remote sensing data during global COVID-19 lockdown in
April 2020, Mazhar et al. (2021) revealed that aerosol optical
depth and NO2 shows a signicant increase in some part
of Russia. Also in Russia, when comparing environmental
noise measurements in urban conditions before and
during the COVID-19 period, Vasilyev (2021) indicated that
transport noise level is reduced, but the industrial noise
level is almost the same, especially in low-frequency range.
These ndings were also consistent with those reported in
the worst-aected countries such as China (Fan et al. 2020;
Filonchyk et al. 2020), the United States (Acharya et al. 2021;
Wei et al. 2020), and European countries (Li et al. 2020).
This study is an addition to studies of the applications
of GIS and remote sensing on the COVID-19 pandemic. Two
themes of GIS and RS-related applications are grouped into
six categories of the COVID-19-related studies including
spatio-temporal changes, WebGIS-based mapping, the
identication of the correlation between the COVID-19
pandemic and natural, socio-economical variables
using GIS, and the use of remote sensing to assess the
environmental impacts of the COVID-19. GIS methods play
an important role in COVID-19 related-decision-making,
more importantly, social mobilization and community
responses. COVID-19 studies with remote sensing can
be an eective tool in the assessment of the impacts
of COVID-19. This study provides insight and a better
understanding of the applications of GIS and RS on studies
of the COVID-19 pandemic. It can be concluded from this
review that both GIS and RS have played an important role
in many aspects of COVID-19 studies, especially in the ght
against COVID-19.
Quoc-lap Kieu conceived, designed, and prepared
the research. Tien-thanh Nguyen carried out the formal
analysis, wrote and edited the manuscript. Anh-huy
Hoang supervised the research and provided conceptual
advice. All authors discussed the results, implications and
commented on the manuscript at all stages.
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... The rapid development of science and technology, the continuous increase of human impact on nature, and a number of negative changes in the natural environment have a significant impact on human health. Accelerated urbanization is causing problems such as air, water and soil pollution [2,3]. The spread of the 2019 novel coronavirus disease (COVID-19) has engulfed the world with a rapid, unexpected, and far-reaching global crisis. ...
... Remote Sensing (RS) have played an important role in many aspects, especially in the fight against COVID-19 [3]. The development of geographical maps that meet modern requirements and their application in production is of great importance, both theoretically and practically. ...
... The assessment of the scale of the COVID-19 pandemic from a geographical perspective can offer a better understanding of the spatial distribution, better management of the disease infection, and effectively studying its impacts. Monitoring the COVID-19 pandemic by GIS tools is valuable, especially for social mobilization and community responses [7], [8]. The striking feature of GIS tools is assisting the health professionals to obtaining a wide range of spatial information about COVID-19 disease to monitor its evolution in real time and moving information faster than the advance of the virus [9]. ...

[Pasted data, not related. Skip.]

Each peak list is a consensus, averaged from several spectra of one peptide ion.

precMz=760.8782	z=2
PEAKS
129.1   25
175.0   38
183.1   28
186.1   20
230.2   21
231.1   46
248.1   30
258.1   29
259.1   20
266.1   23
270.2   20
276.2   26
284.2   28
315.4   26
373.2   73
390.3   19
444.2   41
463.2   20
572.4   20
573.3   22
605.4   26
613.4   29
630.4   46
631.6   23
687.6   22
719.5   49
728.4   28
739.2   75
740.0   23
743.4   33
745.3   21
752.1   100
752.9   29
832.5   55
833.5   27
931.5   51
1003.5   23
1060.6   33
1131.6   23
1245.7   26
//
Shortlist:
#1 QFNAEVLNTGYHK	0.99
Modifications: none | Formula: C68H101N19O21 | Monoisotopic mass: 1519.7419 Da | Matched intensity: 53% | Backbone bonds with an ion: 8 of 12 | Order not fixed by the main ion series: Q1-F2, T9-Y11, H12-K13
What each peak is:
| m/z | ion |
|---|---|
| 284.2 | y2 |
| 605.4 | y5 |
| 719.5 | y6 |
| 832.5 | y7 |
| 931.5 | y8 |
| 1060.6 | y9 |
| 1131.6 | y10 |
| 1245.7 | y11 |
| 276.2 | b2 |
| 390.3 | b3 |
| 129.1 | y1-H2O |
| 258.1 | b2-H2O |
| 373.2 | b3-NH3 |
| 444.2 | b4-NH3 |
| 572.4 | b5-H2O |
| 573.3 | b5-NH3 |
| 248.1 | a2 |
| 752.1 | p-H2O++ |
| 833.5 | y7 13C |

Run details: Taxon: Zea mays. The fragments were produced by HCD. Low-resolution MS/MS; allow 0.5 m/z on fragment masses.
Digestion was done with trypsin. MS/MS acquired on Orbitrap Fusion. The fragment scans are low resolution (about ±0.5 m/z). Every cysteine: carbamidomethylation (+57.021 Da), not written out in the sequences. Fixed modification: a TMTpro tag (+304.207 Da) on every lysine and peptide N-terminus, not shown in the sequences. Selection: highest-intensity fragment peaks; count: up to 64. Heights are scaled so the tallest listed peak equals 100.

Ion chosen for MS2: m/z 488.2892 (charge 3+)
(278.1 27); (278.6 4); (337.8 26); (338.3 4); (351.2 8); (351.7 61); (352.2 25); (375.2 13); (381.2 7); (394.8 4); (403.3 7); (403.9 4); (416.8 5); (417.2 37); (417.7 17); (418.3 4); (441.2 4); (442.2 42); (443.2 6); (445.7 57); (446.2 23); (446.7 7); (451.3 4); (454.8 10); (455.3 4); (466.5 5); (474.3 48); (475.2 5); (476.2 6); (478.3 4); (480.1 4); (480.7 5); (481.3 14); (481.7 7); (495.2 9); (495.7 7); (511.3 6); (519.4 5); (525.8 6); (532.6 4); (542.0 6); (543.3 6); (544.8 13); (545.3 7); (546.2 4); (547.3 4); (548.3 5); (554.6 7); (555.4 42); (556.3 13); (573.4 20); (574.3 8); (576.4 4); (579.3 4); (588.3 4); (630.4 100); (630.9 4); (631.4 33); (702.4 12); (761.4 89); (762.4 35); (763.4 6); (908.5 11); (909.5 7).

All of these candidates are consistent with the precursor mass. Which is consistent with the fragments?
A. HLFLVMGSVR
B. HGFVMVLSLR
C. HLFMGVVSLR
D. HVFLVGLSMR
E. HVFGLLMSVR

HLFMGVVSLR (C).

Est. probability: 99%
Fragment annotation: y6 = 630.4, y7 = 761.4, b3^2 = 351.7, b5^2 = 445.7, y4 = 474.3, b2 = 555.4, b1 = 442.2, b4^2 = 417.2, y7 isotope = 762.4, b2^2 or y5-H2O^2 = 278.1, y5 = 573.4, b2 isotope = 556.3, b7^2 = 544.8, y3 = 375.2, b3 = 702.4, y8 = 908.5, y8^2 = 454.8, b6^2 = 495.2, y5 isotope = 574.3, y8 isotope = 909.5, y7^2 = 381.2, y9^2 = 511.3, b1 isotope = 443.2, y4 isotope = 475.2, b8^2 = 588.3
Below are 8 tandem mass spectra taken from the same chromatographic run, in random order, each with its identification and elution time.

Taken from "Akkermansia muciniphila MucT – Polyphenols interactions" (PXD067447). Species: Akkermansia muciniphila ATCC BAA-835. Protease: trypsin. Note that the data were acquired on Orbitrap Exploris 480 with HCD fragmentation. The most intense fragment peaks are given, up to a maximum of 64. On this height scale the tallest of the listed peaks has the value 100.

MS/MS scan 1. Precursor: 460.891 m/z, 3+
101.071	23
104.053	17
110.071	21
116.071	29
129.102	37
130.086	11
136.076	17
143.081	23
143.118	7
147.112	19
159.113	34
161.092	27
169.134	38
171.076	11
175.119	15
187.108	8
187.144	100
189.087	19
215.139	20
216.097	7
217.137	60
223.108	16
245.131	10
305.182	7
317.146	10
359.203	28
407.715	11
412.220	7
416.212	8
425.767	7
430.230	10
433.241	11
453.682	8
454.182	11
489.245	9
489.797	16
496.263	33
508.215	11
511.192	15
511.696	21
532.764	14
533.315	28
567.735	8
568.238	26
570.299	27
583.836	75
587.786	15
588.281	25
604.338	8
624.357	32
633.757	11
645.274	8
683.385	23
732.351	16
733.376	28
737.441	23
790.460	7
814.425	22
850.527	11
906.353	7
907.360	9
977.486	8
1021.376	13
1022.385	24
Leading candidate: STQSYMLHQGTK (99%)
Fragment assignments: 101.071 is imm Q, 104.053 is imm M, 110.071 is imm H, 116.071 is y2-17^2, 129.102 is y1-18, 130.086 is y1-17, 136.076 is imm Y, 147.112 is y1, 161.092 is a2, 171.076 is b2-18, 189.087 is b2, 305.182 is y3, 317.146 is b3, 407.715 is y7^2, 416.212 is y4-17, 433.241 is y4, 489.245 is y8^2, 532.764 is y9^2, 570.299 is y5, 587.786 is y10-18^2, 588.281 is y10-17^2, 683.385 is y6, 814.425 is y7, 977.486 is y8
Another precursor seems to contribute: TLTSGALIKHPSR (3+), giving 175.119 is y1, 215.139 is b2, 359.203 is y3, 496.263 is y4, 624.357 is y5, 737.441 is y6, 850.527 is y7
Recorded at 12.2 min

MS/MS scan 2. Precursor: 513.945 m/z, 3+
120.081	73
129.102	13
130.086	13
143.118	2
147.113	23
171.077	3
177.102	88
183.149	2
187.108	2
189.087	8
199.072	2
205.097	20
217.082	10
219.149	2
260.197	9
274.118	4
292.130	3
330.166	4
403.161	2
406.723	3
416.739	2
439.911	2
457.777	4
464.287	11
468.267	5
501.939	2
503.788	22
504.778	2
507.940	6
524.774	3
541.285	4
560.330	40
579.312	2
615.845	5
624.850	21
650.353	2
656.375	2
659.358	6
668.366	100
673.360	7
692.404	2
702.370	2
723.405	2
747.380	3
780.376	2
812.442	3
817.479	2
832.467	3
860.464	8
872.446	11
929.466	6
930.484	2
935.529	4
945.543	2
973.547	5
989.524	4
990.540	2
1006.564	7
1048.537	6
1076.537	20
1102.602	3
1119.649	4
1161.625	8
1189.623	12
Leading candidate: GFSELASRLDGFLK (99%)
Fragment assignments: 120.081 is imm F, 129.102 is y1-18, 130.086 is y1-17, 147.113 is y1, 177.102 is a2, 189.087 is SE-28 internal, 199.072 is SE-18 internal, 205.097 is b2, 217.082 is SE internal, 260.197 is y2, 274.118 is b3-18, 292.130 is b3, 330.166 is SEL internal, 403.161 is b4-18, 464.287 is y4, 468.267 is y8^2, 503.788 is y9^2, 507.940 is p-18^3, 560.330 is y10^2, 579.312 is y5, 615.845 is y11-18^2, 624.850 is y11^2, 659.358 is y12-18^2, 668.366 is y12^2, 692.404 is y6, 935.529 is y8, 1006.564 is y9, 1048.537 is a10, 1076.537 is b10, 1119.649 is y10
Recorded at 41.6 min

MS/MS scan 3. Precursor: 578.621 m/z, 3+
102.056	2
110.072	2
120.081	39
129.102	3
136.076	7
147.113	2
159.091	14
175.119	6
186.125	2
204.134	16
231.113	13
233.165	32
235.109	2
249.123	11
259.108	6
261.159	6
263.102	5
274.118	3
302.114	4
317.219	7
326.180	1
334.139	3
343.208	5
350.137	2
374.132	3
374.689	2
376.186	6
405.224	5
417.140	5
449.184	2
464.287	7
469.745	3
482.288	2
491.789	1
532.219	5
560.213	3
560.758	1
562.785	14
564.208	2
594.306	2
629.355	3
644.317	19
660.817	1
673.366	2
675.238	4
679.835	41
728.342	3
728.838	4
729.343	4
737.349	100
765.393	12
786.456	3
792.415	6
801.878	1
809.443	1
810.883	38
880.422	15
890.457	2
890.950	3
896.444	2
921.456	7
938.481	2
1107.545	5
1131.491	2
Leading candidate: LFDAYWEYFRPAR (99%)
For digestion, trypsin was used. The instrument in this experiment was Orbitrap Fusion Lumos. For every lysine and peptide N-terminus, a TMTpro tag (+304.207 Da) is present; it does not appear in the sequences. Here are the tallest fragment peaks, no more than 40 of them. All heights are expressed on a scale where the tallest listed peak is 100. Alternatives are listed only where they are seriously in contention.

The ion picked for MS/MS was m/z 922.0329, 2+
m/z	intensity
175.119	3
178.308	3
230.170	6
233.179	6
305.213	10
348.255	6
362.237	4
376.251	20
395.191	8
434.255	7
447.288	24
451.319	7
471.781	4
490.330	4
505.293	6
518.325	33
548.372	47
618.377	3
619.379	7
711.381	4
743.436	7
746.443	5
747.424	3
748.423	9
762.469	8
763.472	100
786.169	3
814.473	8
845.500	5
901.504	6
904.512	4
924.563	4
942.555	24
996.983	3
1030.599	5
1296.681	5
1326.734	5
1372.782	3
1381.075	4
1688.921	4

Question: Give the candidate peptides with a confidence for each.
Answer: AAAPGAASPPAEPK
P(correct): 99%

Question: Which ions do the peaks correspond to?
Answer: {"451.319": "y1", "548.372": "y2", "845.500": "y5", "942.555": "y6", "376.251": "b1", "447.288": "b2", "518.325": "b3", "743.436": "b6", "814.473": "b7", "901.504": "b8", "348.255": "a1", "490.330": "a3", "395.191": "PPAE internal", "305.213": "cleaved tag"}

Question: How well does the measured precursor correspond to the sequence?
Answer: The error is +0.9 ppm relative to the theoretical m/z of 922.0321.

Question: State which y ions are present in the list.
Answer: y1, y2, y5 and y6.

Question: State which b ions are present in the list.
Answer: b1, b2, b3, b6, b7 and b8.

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Satellite imaging, a form of remote sensing, can be used to analyse water quality, which must be monitored for proper and sustainable environmental management. This paper studies the effect of a sea traffic reduction in the Alboran Sea (Spain), analysing the changes in water quality before (from February 3rd, 2020) and during (until June 22nd, 2020) a confinement period. This was an unprecedented event in modern times and brought an interesting opportunity to study dynamics when the human impact is reduced. The study of these dynamics and the concentration levels with little human effect is important for environmental conservation purposes. We applied already existing indices using ArcGIS and ACOLITE to determine the following environmental parameters: colored dissolved organic matter (CDOM), suspended particulate matter (SPM), chlorophyll-a (Chl-a), and harmful algal blooms (HABs). Prequarantine concentration levels can reach up to 4 a(CDOM)440 (CDOM), 18 g/m3 (SPM), and 100 μg/L (Chl-a). Most prequarantine days presented an increment in either concentration level or distribution from the day before. The effects a sudden human impact has on an ecosystem which experimented reduced human influence for months were shown. On the day before the said impact (June 12th), three of the parameters were barely detected with concentration levels of mostly 2 a(CDOM)440 (CDOM), 6 g/m3 (SPM), and 25 μg/L (Chl-a), and sparse distribution. Afterwards (June 22nd), their levels went up to 4 a(CDOM)440 (CDOM), 14 g/m3 (SPM), and 1000 μg/L (Chl-a) and were distributed near the ports. The results presented in this study show that the main drivers of change when human impact was reduced were climatologic events (such as storms). Nevertheless, the importance of the human facto can be seen through the CDOM, SPM, and Chl-a plume near port areas observed the day after port activity was reactivated, June 22nd.